Stats SA, which is responsible for collecting and interpreting all the data that South Africa’s economy requires to thrive, is headed for “destruction”, warns Pali Lehohla, who was the country’s Statistician-General from 2000 to 2017.
As a result of massive cash shortages, 19.5% (685) of Stats SA’s 3 511 posts have been vacant since October 2016, City Press’ sister publication Rapport has revealed.
Among the posts that have not been filled are more than 170 key management positions.
Altogether, 26 posts have been filled by officials who were appointed to act in those positions.
Among these are five of the eight deputy directors-general, as well as the institution’s chief operating officer.
The cash shortage is so perilous that a critical survey on poverty – the Income and Expenditure Survey – was not released last year.
In the 2018/19 financial year, Stats SA exceeded its budget of R2.27 billion by about R39 million.
If the country loses its ability to collect and publish reliable data, Lesetja Kganyago, the governor of the SA Reserve Bank, will be unable to set the repo rate because the Statistician-General will not be in a position to provide him with the granular consumer price index figure.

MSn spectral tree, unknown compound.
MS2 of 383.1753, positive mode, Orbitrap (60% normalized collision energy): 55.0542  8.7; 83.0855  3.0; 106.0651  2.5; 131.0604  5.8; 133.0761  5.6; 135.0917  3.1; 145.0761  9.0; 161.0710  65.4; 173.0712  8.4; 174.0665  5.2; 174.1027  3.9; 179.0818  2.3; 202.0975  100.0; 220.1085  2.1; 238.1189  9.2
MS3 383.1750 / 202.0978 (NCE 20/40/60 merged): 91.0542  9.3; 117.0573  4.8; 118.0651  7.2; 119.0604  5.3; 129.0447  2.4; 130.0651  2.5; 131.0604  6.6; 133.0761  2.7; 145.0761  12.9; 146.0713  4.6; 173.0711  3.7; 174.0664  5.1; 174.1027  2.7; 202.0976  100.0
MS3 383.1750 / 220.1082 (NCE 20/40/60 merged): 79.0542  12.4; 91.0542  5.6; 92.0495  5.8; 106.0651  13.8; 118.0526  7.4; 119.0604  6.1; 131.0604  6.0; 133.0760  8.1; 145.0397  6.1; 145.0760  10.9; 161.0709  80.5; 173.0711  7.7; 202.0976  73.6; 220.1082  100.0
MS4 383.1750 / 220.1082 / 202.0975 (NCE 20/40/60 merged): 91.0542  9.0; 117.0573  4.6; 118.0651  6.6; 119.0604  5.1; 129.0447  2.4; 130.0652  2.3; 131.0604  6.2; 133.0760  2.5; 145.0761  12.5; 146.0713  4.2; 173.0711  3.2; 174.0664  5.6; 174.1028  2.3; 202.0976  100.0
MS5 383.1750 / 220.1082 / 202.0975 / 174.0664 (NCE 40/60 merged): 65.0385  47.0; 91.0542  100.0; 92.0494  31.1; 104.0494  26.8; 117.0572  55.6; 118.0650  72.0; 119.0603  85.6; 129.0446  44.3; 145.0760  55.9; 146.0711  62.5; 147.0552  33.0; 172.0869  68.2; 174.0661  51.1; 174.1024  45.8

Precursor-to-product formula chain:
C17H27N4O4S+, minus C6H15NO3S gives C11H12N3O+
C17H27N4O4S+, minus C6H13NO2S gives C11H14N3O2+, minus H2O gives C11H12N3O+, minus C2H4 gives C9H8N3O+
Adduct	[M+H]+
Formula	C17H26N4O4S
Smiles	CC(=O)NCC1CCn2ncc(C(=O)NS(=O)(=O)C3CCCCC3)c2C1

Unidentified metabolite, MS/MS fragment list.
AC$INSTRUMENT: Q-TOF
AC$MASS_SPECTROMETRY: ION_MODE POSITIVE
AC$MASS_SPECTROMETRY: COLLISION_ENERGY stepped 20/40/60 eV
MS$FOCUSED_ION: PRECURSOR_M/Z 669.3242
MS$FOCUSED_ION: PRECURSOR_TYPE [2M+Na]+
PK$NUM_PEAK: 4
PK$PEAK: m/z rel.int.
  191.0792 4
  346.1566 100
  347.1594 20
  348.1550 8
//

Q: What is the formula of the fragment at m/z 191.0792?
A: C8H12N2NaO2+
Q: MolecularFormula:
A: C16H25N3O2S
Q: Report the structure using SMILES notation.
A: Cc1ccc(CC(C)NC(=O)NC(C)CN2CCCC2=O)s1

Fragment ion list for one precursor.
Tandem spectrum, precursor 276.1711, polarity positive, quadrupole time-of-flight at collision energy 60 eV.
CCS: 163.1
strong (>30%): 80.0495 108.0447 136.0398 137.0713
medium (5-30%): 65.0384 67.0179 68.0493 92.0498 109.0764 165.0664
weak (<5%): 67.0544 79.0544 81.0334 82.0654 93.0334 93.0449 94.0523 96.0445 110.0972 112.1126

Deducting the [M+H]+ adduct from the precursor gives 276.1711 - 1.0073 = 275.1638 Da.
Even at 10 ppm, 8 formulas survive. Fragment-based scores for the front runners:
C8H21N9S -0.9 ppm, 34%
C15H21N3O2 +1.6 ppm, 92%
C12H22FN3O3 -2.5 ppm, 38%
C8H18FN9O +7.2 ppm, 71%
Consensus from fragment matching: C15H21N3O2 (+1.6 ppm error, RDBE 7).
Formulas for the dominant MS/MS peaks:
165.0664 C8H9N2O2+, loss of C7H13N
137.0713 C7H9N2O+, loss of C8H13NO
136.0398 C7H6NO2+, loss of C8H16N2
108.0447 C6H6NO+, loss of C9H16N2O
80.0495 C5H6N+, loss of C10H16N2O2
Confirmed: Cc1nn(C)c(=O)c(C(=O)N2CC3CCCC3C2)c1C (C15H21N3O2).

The adjustment to salaries and social grants will also become arbitrary, as will banks’ lending rates.
Professor David Everatt, the chairperson of the SA Statistics Council at Stats SA, wrote in the latest annual report that the organisation had lost technical and analytical skills shortly before it was required to move over to a new computerised environment, which could be disastrous considering that the country’s next census is due to take place in 2021.
However, it is understood that the money required for the census has been guaranteed.
“The need for more analysis and reporting, as well as data collection, is continuously being put to Stats SA, but, unfortunately, it’s impossible to comply while the budget remains static,” he said.
Everatt added that, despite the shortcomings, Stats SA had managed to achieve 93% of its targets despite the personnel shortage. It also obtained a clean audit this year.